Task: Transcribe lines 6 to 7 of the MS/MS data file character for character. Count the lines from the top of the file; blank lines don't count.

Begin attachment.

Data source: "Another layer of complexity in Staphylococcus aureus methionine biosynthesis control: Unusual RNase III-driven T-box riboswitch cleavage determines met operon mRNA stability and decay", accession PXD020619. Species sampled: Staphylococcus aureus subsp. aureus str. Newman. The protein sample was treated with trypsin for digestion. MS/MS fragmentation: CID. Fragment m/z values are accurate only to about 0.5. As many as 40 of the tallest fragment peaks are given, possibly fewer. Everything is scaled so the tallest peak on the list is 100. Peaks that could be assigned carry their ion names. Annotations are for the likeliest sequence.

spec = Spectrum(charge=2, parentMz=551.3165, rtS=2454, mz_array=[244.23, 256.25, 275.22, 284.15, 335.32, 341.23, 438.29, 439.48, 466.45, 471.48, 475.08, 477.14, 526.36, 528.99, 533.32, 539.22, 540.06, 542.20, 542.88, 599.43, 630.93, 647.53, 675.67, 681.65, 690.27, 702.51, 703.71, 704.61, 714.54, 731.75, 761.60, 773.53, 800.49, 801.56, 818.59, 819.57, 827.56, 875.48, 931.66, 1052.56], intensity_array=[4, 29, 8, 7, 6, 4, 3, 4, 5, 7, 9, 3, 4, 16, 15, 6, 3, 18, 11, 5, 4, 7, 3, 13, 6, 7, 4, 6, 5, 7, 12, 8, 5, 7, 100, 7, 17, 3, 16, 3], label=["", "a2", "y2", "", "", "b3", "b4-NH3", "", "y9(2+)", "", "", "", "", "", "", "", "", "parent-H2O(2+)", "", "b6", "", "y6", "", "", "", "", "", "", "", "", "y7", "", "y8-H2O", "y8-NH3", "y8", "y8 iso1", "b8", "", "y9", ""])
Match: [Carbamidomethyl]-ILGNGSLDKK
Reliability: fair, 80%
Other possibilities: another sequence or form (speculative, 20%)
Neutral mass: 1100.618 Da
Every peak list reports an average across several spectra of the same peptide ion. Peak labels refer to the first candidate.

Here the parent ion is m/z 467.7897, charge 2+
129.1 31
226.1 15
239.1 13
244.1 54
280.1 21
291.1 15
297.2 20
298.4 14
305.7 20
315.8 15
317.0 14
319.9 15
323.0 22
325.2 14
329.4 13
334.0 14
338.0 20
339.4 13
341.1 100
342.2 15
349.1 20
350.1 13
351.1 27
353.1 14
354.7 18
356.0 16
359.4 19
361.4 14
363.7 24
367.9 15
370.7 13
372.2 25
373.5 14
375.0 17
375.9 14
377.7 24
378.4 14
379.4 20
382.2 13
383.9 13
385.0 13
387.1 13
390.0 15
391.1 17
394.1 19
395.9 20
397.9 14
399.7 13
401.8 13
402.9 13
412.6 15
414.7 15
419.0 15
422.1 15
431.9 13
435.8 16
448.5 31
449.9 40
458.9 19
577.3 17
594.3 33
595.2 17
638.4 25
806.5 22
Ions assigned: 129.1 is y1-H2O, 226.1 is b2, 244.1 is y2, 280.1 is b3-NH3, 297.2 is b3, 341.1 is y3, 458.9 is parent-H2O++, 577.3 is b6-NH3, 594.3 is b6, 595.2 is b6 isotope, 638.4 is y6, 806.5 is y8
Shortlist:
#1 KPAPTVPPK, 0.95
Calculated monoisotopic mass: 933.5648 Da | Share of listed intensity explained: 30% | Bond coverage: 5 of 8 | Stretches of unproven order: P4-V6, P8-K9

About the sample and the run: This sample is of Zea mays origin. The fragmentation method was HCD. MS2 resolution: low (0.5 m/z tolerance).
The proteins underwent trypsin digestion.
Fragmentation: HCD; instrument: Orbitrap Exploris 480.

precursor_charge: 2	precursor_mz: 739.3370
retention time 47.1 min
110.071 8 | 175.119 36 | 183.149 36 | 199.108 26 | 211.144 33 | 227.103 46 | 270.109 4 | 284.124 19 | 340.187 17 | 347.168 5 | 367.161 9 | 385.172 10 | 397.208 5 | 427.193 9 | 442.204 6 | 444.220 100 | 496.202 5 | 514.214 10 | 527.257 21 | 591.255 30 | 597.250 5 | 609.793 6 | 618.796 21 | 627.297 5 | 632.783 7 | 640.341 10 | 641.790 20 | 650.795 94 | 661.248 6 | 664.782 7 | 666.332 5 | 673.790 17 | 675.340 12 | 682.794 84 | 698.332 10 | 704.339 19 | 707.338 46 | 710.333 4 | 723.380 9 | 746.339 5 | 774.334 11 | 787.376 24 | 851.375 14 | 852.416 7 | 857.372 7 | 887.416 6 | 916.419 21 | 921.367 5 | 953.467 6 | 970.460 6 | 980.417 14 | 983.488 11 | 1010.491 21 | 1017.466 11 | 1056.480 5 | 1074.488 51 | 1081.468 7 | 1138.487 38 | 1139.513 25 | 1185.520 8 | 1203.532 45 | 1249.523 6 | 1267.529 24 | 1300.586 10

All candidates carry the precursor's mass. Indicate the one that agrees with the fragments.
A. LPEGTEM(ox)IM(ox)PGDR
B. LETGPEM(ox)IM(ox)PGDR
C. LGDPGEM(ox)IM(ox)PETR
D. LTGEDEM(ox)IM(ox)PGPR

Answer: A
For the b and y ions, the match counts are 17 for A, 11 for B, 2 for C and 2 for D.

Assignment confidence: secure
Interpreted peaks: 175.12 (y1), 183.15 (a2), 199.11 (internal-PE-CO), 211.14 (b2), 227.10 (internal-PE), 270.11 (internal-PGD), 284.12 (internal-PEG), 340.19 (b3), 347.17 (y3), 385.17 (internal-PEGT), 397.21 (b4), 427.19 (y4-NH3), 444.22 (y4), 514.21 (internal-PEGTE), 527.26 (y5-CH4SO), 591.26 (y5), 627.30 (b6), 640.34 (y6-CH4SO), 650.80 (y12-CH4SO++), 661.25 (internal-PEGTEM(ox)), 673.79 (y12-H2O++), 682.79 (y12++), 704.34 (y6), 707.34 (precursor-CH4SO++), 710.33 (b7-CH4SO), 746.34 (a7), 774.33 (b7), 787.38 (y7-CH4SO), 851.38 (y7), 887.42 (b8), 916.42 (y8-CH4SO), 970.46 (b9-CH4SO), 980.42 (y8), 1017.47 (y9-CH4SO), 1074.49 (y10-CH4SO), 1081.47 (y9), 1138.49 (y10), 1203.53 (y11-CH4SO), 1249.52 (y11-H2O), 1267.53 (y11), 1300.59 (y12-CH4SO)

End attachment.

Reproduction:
Neutral mass: 1100.618 Da
Every peak list reports an average across several spectra of the same peptide ion. Peak labels refer to the first candidate.